First, join with me in celebrating the screech owl’s release—finally! To paraphrase a line from “Charlie Brown”, of all the screeches I’ve worked with, he was the screechiest. Even when he was free to go he had to be a little snot about it, sitting on the glove forever—a full 5 minutes—before I gave up and lowered the camera. Then the aggravating little rascal gave me one last glare and flew off, disappearing into the planted pines out of sight behind us in the video below. So…yeah, he was released and no, there’s no video of the actual release. Thank Mr. Uncooperative for that!
The red shoulder is still a guest at the LWR B&B, primarily because he refuses to fully self-feed. As long as the food is offered via forceps, he’s an eager eater—see vids below. If he drops any in his box, however, he looks at it and then looks at me…and waits for me to pick it up and hand it to him again. He’s very alert now but hasn’t uttered a peep, which is odd. Red shoulders are normally mouthy little raptors. So for now, we observe and debate the cause of his odd behavior…Fellow raptor rehabber Steve Hicks and I have been tossing around a few possibilities, but until we’re more convinced, I’m not throwing ‘em out here yet.
When the call came about a “crane” down at a local private pond, it was a pretty sure bet what the caller actually had was a heron of some species. It turned out to be a great blue heron, too emaciated and weak to stand. As a general rule, when great blues reach this point, it’s a done deal. Every rehabber I know who’s worked with them has had the same experience—when they’re too weak to stand, you might as well call it. He died before sunset, while I was debating whether to euthanize or give him the night to see what would happen.
Of course, work continued on the raptor flight pen, with my nephew Alex, my father and me putting the screen in place on the latticework “roof” and placing it on the top, as well as getting the roofing tin up. To be honest, Alex did the “heavy lifting”; Daddy & I handled the lesser tasks. It’s looking good, and weather permitting, we plan to get the hardware cloth on the outside and down as a predator guard on the inside this week.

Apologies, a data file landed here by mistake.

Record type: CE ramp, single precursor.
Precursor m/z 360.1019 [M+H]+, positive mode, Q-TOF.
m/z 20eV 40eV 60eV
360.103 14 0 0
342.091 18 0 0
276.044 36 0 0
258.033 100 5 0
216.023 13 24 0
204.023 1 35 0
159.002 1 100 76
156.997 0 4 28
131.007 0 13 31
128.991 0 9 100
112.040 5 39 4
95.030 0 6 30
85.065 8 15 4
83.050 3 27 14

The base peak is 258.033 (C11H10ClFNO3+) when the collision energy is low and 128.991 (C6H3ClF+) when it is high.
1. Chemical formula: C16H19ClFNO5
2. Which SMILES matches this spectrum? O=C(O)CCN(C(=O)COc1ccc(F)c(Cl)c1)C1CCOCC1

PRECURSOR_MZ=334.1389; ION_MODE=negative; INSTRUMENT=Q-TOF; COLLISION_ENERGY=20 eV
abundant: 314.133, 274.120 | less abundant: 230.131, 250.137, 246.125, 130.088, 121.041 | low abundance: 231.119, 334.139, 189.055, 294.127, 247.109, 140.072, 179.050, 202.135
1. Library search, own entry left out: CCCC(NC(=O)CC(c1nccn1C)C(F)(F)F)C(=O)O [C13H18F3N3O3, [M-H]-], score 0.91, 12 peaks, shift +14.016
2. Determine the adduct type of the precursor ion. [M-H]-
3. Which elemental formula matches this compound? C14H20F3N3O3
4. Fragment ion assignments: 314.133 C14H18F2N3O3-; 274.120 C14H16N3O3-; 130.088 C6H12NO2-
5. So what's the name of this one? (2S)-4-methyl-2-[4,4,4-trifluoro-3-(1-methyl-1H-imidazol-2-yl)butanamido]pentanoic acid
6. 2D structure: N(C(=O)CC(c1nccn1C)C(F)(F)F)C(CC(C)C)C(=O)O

It was 54°F the day we worked on the raptor flight, so when Daddy’s dog began barking and growling at something in the grass nearby, we thought it was probably a mouse or a mole. To our surprise it was a small king snake, which I snatched up and relocated to safety while Alex held the dog back.
When the call came in about a possibly gunshot hawk, I began mentally running down the list of all the DNR and FWS people I needed to inform. As it turns out, the adult male red-tailed hawk wasn’t gunshot but he was ripped open. He was found in a pen with dogs and although the finders said they saw no signs that their dogs had attacked him, after a careful examination, I suspect that’s what happened. It seems to be the most likely scenario, at any rate. His right wing was broken, open fracture, with a good inch and a half of bone exposed, and the flesh beneath the wing and down that side of the body was torn away. The poor bird was still alert and feisty despite the damage, but there was nothing to be done except humanely euthanize him.
On the same day, a caller sought help for a cedar waxwing she’d found grounded in her yard the previous evening. My first thought was that he was just drunk from over-indulging in the berries she said were prevalent in her yard, but she had tried to release him before calling me that morning, and he just sat in the yard and shivered. Since it had been about 12 hours (overnight) since he’d eaten when she attempted the release, his behavior wasn’t normal. Upon getting this gorgeous fellow, I discovered he was rail-thin. Since these birds are migrating at the moment, some thinness is to be expected, but this was borderline starvation-thin. He probably reached her yard with his flock and just didn’t have the strength to leave. And since we had several days of rainy, cold weather predicted beginning on the day his rescuer called me, “CW” is gonna spend a few days at the LWR B&B, where he can eat all the fruit he wants in a safe, dry, warm environment. He doesn’t seem unhappy in the least about his temporary digs!